I went through this just this past May when I got married. While I loved the idea of sharing a name with my husband, I didn’t want to change my name for a number of other reasons.. (like you, I have an advanced degree, and the hassle of updating that, going to the DMV for a new license, ordering a new passport, changing my bank cards, calling insurance, wondering what to do with my email addresses i’ve had over 15 years, etc etc etc, didn’t seem worth the hassle). It seemed like a lot of work not much to be gained. Plus I like my last name! My last name also has cultural significance. So yeah.. I feel you. My husband and I both agree the future kids should have his name, but (even though he would have loved me to take his name) I have decided to keep my own and do NOT have any regrets at this time. Do what you feel in your heart.. but don’t pressure him to do something he doesn’t want to. You will be just as much his wife whether you change your name or not. Good luck!
Post # 9
I am a professional as well, and will not be changing my last name.
We’ve had a few discussions, and something that has been floated as a possibility is being Minnewanka Middle Hislastname Mylast name. In Canada your last name can contain two last names without a hyphen. I would continue to use my own last name for everything, but have his on my driver’s license as well for kid issues.
Second thing we have discussed re: kid issues – his father was an abusive alcoholic who has subsequently passed away, so he does not feel any strong attachment to continuing his last name. While he wouldn’t change it (also for professional reasons), kids might take on my last name (we are a couple of years out from kids so who knows if he stays in this lane).
Post # 10
Also for what it’s worth (though I think the children should be given your name for reasons above) I don’t have the same last name as my mother, we traveled internationally all the time when I was a child, and it never posed a problem in the slightest. Indeed to my knowledge we were never asked about it. (Obviously this is anecdotal—if this is a concern, you can research the issue more expansively).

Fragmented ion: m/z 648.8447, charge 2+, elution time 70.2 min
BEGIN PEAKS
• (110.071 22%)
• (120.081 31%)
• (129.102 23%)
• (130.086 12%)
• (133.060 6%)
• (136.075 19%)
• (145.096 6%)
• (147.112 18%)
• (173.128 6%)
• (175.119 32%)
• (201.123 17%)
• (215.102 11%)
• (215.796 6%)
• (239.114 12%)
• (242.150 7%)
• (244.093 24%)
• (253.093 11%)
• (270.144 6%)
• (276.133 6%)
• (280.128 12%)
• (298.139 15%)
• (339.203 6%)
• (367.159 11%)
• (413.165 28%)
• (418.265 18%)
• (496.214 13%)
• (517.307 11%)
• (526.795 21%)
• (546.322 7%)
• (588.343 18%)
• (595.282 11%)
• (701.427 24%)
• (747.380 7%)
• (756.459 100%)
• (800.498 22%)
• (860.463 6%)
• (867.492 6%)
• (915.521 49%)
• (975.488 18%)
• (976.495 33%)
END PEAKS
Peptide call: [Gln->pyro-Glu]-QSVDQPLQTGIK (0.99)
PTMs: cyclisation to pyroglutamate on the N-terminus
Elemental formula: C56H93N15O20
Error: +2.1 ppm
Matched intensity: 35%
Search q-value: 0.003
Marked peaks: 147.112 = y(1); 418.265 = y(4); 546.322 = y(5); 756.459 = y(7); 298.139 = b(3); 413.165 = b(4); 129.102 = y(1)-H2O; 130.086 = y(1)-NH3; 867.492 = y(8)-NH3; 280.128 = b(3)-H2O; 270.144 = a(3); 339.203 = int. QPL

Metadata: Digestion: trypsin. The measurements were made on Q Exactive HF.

It is of course your husbands’ right not to take your name, just as it is yours not to take his.
Post # 11
docinlove484 : You are not blowing it out of proportion. I told my husband that I wouldn’t be taking his name and I would be keeping my name and future children would likely have my name – he changed his. Obviously, it worked for us for many reasons BUT I don’t think anyone should give up their name if they don’t want to. I said to my husband he could have kept his obviously.
Post # 12
Could you hyphenate with his last name but still go by your maiden surname socially and professionally? Both my primary doc and my OBGYN have hyphenated names, but they are still known by “Dr. MaidenName” professionally.
Alternatively, I think the idea to each keep your last names and hyphenate the childrens’ names (or give them some sort of combined surname) is probably the best compromise, if neither of you want to change your name. I think this practice is becoming more common nowadays.
Post # 13
I’m keeping my last name, hubby is keeping his. We’ll give my maiden name as a middle name to our kids, which is what my parents did for me.
For what it’s worth, we travelled a lot growing up and my parents never got any questioning at all about my mom having a different last name than us (maybe it’s becUse they could see her name as one of our middles?). Just another option!
Post # 14
- Wedding: March 2021 - Kauai, HI
I have 4 kids and none have my last name. I’ve never been questioned as to if I was their mother. Well rarely. In ten years once by a teacher and once at the ymca daycare just last week. Travel has not been a problem either.
Changing your name is a one time annoyance mostly at the social security office. But I learned you can do it by mail if you’re willing to send your original identifications. Which mine were sent back promptly. Keep your current name as a middle name. Or don’t change it at all. That’s your right. Some Men take some pride in their wife’s changing their name and becoming a family, it’s traditional and that’s okay too. But this is 2019, all the modern choices are out there for you!
Post # 15
Just like you I wanted my husband and our children to share a last name.
I changed my last name to his last name. I am not sure I would do it if I had it to do again. I wasn’t prepared for the hassle. Social Security. Bank accounts. Retirement accounts. Employers. Each requiring extensive documentation. All of my career achievements had been in one name.
I thought I could legally change my name but continue to be known by my maiden name professionally. It didn’t work. I had to change my name with the college Human Resources and payroll and then my new name showed up on my students schedules. They were confused as to why I wanted them to call me something else.
I wish I had kept my maiden name as a middle name. And made my current middle name part of my first name, as in Sue Lynn (just an example, not my real name.)